It gives us so much joy to see talent overflow among young African women. Meet 22-year-old Anita who is already making her mark in health research;
Hi Anita. Thank you for accepting to join us today
Hi Winnie, I am glad to be part of the work you do, which I greatly admire. I have been inspired by the stories I have read so far of the ladies in STEM.
Thank you for the encouragement and kind words.
Briefly, who is Anita?
My name is Anita Kerubo Makori from Kenya. I will be 23 years old in April. Currently, I am a Research Assistant at the Center for Epidemiological Modelling and Analysis (CEMA). The work we do at CEMA-Africa helps guide decision-making in health using data. Among other things, the Center is responsible for guiding the Kenyan government on the management of the COVID-19 pandemic. We do this by applying statistical and epidemiological principles in analyzing health data to monitor trends and forecast possible outcomes. This helps decision-makers to implement appropriate interventions.
I concurrently work with the Washington State University Global Health Program in Kenya. Here we conduct One Health research (interdisciplinary research that brings together human, animal, and environmental health sectors) that aims to address health problems in Kenya.
I am also a mentor with the Global Give Back Circle, where we mentor young girls from underprivileged backgrounds to pursue their dreams and live to their full potential.
How did you end up in Health Research?
All through my primary and high school education, mathematics was my favorite subject and I always excelled in it. However, I knew I wanted to pursue a career in health. For this reason, I was very conflicted when it came time to choose an undergraduate degree after my final high school exams.
My father suggested a course he had seen online, BSc. Epidemiology and Biostatistics, and after researching what it was about, my decision was made. That is how I ended up at Masinde Muliro University of Science and Technology (MMUST), which was the only university offering the course in the country at the time. Upon graduating, I reached out to CEMA-Africa for an internship position which I was offered and after the six-month internship period, I was retained as a Research Assistant.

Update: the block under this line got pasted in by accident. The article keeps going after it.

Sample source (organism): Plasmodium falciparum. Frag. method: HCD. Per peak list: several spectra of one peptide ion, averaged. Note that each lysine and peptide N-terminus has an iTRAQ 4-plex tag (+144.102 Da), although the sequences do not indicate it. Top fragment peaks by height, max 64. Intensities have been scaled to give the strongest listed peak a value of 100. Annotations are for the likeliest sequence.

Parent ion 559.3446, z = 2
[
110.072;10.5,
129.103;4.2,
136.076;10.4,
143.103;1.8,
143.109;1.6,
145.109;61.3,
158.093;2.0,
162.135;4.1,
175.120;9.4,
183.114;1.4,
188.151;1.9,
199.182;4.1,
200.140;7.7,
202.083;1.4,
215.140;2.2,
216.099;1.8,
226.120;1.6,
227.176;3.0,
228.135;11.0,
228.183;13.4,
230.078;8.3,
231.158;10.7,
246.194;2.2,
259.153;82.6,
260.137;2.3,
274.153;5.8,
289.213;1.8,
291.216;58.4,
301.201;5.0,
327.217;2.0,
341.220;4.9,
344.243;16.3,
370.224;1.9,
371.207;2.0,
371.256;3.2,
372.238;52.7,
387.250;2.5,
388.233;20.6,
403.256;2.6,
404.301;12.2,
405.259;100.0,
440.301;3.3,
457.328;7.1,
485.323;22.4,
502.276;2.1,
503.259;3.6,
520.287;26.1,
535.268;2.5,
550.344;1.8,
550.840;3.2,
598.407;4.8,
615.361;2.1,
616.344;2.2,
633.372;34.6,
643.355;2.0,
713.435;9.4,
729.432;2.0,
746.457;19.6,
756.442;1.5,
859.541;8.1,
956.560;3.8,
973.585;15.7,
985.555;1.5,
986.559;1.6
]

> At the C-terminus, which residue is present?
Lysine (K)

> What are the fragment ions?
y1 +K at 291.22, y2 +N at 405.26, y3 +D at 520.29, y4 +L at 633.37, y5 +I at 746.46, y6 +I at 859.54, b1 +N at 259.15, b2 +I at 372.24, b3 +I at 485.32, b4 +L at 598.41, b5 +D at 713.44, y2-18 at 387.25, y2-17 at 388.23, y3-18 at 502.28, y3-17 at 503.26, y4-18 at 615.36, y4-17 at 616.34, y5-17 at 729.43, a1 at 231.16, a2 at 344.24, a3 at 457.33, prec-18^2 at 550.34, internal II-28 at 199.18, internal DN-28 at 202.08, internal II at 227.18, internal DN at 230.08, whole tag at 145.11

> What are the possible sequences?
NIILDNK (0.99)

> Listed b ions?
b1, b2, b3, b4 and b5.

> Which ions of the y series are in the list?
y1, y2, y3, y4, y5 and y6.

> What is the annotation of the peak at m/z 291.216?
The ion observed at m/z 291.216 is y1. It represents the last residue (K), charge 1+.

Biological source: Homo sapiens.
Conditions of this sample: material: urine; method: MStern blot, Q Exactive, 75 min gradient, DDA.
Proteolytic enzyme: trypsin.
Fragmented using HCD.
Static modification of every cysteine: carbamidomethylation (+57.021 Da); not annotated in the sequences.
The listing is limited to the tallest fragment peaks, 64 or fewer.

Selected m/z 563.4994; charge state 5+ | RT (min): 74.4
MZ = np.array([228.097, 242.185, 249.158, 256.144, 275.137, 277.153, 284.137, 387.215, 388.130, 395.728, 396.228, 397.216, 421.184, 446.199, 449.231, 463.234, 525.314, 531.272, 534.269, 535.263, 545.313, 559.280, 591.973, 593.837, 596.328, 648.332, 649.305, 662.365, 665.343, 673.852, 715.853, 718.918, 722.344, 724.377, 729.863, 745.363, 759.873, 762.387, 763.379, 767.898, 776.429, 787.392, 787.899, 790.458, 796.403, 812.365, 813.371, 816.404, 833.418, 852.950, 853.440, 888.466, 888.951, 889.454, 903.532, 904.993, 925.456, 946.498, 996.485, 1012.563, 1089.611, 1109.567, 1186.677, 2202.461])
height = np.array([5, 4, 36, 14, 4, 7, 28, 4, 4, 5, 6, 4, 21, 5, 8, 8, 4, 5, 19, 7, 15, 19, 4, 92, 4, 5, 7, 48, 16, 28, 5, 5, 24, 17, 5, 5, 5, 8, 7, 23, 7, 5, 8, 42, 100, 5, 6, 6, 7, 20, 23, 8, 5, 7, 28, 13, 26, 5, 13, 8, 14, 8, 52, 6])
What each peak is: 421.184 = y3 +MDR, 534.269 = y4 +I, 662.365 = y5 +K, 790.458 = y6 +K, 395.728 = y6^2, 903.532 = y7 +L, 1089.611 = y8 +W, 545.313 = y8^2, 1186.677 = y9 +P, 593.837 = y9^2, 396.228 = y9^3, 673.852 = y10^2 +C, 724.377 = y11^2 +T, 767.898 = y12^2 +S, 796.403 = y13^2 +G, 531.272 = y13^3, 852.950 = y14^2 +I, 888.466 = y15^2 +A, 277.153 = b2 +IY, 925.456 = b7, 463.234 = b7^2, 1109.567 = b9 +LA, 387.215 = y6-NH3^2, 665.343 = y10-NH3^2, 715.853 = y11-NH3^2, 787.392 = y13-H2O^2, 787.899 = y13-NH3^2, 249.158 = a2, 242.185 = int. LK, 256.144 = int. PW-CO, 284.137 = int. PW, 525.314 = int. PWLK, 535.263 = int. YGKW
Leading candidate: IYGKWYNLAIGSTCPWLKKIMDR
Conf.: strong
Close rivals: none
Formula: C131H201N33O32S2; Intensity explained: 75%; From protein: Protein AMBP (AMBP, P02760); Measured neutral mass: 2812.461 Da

What challenges have you faced along your STEM career path?
The degree I pursued during my undergraduate studies was very new in the country at the time and not many people knew about it. With this came several concerns from people, many of which were not encouraging. Some even expressly said that they didn’t think I would find a job after graduating.
What kept you from giving up on yourself during that challenging time?
One thing about me is that once I set my mind on doing something, I will do it. This mindset has enabled me to push myself beyond my limits and achieve my goals despite occasionally receiving critiques.
I am also an avid reader and I specifically enjoy reading autobiographies. I draw my inspiration from people’s journeys; learning about the challenges they faced and how they overcame them.
Lastly, I have a very supportive family. Whenever I feel discouraged, one call to any of my family members is enough to raise my spirits and put me back on track.
You are a hard-working person; tell us about your most prestigious moments of recognitions
I graduated top of my class with First Class Honors and was awarded Best overall student from the Department of Public Health in my year.
I am also happy to share that I have been accepted to pursue a Master of Science in International Health and Tropical Medicine at the University of Oxford, starting this October (2022).
Who are you outside work?
Outside work, I am a social butterfly. I enjoy traveling, listening to music, and dancing.
What is your favorite quote?
My favorite quote is from my current favorite book, Becoming by Michelle Obama. It says: “You may live in the world as it is, but you can still work to make the world as it should be.”
Another quote I love is: “You can’t grow with people who don’t like how growth looks on you” by Valencia (Source: Twitter).
Some encouraging words for a young girl in STEM;
STEM is fun! I enjoy what I do every day. That is not to say, however, that it is easy. But you can do it and we need more girls like you here. Also, you might get into workspaces where you are only one of the two girls there, don’t be intimidated. Own your space and act as you deserve it because you do.
Lastly, you can achieve whatever goal you have in mind if you just put in the work.
“Proud of you” is an understatement, Anita! Thank you for standing tall at every opportunity. I wish you so much success ahead, and please, enjoy Oxford.